In their general statements, delegations reiterated their firm condemnation of terrorism in all its forms and manifestations, as well as their commitment to contribute to the international fight against terrorism. In that regard, it was underlined that no cause could justify terrorism. Some delegations also stressed that terrorism should not be associated with any religion, culture, ethnicity, race, nationality or civilization. Terrorism was described by delegations as a flagrant violation of international law and a grave threat to international peace and security. Further, it was noted that terrorist attacks affected all States, and that no population was immune. The negative effects of terrorist acts, including the erosion of law and order, the destabilization of structures of governance and the negative impact on economic growth were also highlighted. It was also stated that any actions taken to counter-terrorism must accord with the Charter of the United Nations and international law, including human rights, humanitarian and refugee law, as well as the respect for the rule of law and due process.
States that had not yet done so were called upon to ratify or accede to the universal and regional instruments to counter terrorism. It was also expressed that the international legal regime to counter terrorism must continue to evolve in order to take account of the sophistication of the terrorist threat.
Delegations supported the continued development of the overall normative framework to counter terrorism. The importance of implementing international obligations and building capacity at the national level was identified as a key aspect of strengthening the international legal framework to counter terrorism. Assistance from international and regional organizations in this regard was welcomed. Some delegations pointed to the need for a clear definition of terrorism and echoed the importance of distinguishing it from the exercise of the right to self-determination of peoples under foreign occupation, colonial or alien domination. In this connection, several delegations made reference to General Assembly resolution 46/51 of 9 December 1991.
Delegations noted that the international community had made significant achievements in the fight against international terrorism; it was also recognized, however, that more work was required given the persistence and complexity of the problem. In this regard, recent attacks, such as those in Nairobi, Kenya and in Peshawar, Pakistan, were deplored and it was suggested that such acts should motivate the Committee to make substantive progress in its consideration of the item. An increased focus on counter-terrorism efforts in the Horn of Africa, the Great Lakes region and the Sahel was also identified as a priority.
The proliferation of small arms and light weapons, the persistence of conflicts, the effects of piracy and the lack of good governance were described as challenges that must be overcome to successfully counter terrorism. It was also asserted that safe havens for terrorists must be eradicated. At the same time, it was pointed out that the effort to counter terrorism should not be used as an excuse to intervene in the internal affairs of States in contravention of the Charter of the United Nations. Concern was also expressed over the unilateral imposition of sanctions as a means to counter terrorism.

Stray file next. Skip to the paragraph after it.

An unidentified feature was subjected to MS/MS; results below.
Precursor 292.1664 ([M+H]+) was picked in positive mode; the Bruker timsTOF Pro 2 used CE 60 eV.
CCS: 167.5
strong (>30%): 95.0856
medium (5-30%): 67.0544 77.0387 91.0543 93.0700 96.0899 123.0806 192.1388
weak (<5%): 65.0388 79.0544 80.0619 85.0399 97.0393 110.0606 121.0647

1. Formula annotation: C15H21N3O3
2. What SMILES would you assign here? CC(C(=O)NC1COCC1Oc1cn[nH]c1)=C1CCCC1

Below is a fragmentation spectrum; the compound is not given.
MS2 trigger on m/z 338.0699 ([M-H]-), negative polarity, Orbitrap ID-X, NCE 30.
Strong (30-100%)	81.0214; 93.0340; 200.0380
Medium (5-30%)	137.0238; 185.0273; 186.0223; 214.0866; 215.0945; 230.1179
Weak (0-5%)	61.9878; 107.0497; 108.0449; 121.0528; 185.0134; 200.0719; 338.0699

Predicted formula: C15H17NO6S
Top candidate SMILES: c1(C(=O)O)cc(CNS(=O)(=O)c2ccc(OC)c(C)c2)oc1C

Delegations reiterated the importance of cooperating through international, regional and sub-regional arrangements in the efforts to combat terrorism. The provision of technical assistance and capacity-building, in particular for developing countries, was again mentioned as an area requiring improvement.
Delegations underscored the central role of the United Nations in counter-terrorism efforts and reiterated their support for the United Nations Global Counter-Terrorism Strategy, calling for its full implementation in a transparent and comprehensive manner. It was suggested that a recommitment to addressing the conditions conducive to terrorism could provide dividends in the effort to counter terrorism within the framework of the Strategy. It was also suggested that the fourth biennial review of the Strategy in 2014 could serve as an important opportunity to reinvigorate international efforts to counter terrorism. It was further suggested that increased preparatory work prior to the review of the Strategy could contribute to better substantive progress during the review session itself.
Delegations also welcomed the efforts of the United Nations Counter-Terrorism Implementation Task Force (CTITF) and called for it to strengthen its role in capacity-building and coordination. The CTITF was encouraged to enhance its activities aimed at the balanced implementation of the four pillars of the Strategy, affording each pillar equal attention, and to do so in full cooperation with and with the participation of States. While welcoming the coordinating and assistance role of the United Nations, some delegations also reaffirmed the primary responsibility of States in the implementation of the Strategy. The integral role of regional and sub-regional organizations was also highlighted. The importance of adequate funding for the CTITF was also expressed.